New Mexico may be The Land of Enchantment, but at least one developer from the state is less than charmed with Tesla Motors.

The electric-vehicle maker has been sued by Rio Real Estate Investment Opportunities for what the developer says was an agreed-upon deal for Tesla to produce its Model S battery-electric sedan in New Mexico, according to website Gigaom.

Tesla allegedly reached an agreement in early 2007 to have Rio Real Estate build a 150,000-square-foot factory and lease it out to the automaker for $1.35 million a year for 10 years. Instead, Tesla decided to start Model S production in California after reaching an agreement with Toyota in 2010 to make the cars at the old NUMMI Toyota-General Motors joint venture plant in the San Francisco Bay Area. We asked Tesla for comment on the matter, but Tesla spokeswoman Shanna Hendriks told AutoblogGreen that the company does not comment on pending litigation.

Tesla, which in June started deliveries of the Model S, said last week that its second-quarter loss widened by 84 percent to $106.5 million because expenses jumped and revenue fell as the company geared up for the car's debut.


I'm reporting this comment as:

Reported comments and users are reviewed by Autoblog staff 24 hours a day, seven days a week to determine whether they violate Community Guideline. Accounts are penalized for Community Guidelines violations and serious or repeated violations can lead to account termination.


    • 1 Second Ago
  • 20 Comments
      SVX pearlie
      • 2 Years Ago
      Key quote from GCR: "In early 2008, the deal became public when New Mexico Governor Bill Richardson publicly announced Tesla had chosen the Cactus State as the home of Model S manufacturing. " Tesla signed an agreement, a "meeting of the minds", which was further reinforced publicly. If Telsa didn't disavow their agreement, they're on the hook. If Tesla were smart, they'd settle ASAP.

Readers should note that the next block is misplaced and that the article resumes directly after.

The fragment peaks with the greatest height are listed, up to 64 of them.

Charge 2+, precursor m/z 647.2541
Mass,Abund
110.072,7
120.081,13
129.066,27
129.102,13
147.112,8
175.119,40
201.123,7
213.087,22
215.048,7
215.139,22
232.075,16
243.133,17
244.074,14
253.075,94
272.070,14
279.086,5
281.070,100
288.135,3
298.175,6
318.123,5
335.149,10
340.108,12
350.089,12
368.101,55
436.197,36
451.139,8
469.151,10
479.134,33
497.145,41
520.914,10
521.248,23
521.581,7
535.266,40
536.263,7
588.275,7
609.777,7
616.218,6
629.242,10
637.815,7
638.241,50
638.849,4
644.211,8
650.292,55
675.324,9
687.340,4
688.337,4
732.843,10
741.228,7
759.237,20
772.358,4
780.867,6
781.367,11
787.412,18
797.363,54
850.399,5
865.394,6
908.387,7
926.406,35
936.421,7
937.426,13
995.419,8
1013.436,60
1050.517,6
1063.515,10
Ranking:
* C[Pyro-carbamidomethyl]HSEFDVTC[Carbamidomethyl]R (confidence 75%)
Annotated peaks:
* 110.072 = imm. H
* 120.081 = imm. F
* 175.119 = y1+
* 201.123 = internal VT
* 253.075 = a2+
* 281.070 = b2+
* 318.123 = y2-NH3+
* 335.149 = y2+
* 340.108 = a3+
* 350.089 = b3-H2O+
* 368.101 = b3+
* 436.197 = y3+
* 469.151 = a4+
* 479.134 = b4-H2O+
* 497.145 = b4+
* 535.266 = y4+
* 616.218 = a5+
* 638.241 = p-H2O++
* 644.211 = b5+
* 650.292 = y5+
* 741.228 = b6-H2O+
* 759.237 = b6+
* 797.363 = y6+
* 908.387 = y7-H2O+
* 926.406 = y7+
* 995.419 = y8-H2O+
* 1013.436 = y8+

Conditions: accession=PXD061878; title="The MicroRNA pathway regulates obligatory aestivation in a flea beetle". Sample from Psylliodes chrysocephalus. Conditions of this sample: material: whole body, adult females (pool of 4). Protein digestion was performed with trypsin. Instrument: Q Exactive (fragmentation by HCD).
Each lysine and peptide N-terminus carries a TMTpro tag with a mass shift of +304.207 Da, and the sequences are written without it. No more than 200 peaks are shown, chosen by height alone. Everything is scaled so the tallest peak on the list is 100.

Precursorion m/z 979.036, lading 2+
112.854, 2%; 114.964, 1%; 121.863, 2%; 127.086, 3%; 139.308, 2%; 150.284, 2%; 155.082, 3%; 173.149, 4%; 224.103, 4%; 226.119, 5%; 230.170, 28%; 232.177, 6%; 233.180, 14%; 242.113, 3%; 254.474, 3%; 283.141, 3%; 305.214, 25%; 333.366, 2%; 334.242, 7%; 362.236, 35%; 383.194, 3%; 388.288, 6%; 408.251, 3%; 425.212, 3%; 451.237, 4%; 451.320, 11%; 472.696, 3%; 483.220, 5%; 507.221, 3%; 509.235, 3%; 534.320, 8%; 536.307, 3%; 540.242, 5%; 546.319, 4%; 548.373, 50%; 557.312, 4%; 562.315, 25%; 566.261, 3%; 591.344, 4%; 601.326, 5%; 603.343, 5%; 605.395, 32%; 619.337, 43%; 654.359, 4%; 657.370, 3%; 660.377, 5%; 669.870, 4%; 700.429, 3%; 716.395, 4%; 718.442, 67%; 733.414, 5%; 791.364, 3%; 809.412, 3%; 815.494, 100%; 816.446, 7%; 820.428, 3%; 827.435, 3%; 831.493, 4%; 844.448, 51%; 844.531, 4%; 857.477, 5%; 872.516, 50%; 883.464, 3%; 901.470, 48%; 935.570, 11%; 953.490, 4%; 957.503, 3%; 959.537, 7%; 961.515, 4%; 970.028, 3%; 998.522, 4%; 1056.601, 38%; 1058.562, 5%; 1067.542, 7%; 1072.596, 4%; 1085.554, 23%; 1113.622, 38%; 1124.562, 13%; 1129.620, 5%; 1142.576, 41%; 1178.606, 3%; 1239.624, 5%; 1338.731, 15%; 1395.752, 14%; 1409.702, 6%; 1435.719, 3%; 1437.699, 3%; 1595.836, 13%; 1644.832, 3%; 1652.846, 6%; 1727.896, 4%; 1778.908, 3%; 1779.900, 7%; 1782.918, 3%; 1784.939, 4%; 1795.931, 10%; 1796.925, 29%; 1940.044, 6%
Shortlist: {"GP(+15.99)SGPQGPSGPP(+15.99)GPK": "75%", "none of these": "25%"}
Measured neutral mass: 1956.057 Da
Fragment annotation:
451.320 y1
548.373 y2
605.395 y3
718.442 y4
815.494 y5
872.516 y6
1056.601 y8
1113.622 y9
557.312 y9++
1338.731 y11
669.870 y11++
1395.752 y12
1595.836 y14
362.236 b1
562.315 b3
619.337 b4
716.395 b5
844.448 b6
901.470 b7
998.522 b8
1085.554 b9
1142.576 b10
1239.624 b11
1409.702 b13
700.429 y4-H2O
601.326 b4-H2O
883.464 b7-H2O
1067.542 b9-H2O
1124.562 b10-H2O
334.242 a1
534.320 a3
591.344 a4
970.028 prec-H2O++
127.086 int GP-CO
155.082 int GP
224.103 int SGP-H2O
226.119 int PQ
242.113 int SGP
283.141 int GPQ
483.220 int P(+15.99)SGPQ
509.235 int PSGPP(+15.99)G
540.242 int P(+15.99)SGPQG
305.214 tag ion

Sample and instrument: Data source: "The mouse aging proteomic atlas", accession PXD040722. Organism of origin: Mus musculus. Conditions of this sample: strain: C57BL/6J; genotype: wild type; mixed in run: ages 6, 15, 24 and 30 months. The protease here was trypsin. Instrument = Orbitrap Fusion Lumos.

brotherkenny4
      • 2 Years Ago
      I'd rather hear whether Tesla has been able to increase their production rate on the S. Will they hit 5000 this year?
        Val
        • 2 Years Ago
        @brotherkenny4
        They said 1000 times at the last earnings call that 5000 cars will be delivered. Even if they deliver 4900 in the last week before new year's eve. If you have any reason to doubt them, sell your shares now and cut your losses while there is still time.
        throwback
        • 2 Years Ago
        @brotherkenny4
        If they have to pay for backing out of the deal, hitting 5000 cars may be impacted.
          Rotation
          • 2 Years Ago
          @throwback
          They won't have to pay anything on this suit before the end of the year. The legal gears grind a lot slower than that.
      Marco Polo
      • 2 Years Ago
      What a lot of bar room lawyers ! The truth of the issues in this matter in are yet to be established, (if ever) so at the present time everything is just speculation and legal bluster. The issues of fraudulent conduct in a civil case require a much lower standard of proof, (even a different interpretation), than in a criminal trial, but it's still very difficult to establish and something I would expect to see withdrawn in settlement negotiations. Except, when it comes to settling litigation, Elon Musk is not a settling sort of litigant. He loves a verdict. But if ever a case cried out for settlement, it's this case. Still as I say, until a trial takes place, and sworn testimony is tested, any opinion is just idle speculation. What is more interesting, is will Tesla Motors declare the claim as a contingent liability, and for what amount ?
      Actionable Mango
      • 2 Years Ago
      I don't know whether they have a case or not, but when this happens where I work, we would have paid the expenses. Our business partners likewise pay our expenses when they do this to us. It's ethical business practice.
      RC
      • 2 Years Ago
      Folks love to make money out of thin air. Bet the claimed "damages" are all hypothetical.
        Rotation
        • 2 Years Ago
        @RC
        You're talking about New Mexico real estate here. Fiction is the order of the day. See Rio Rancho.
        Letstakeawalk
        • 2 Years Ago
        @RC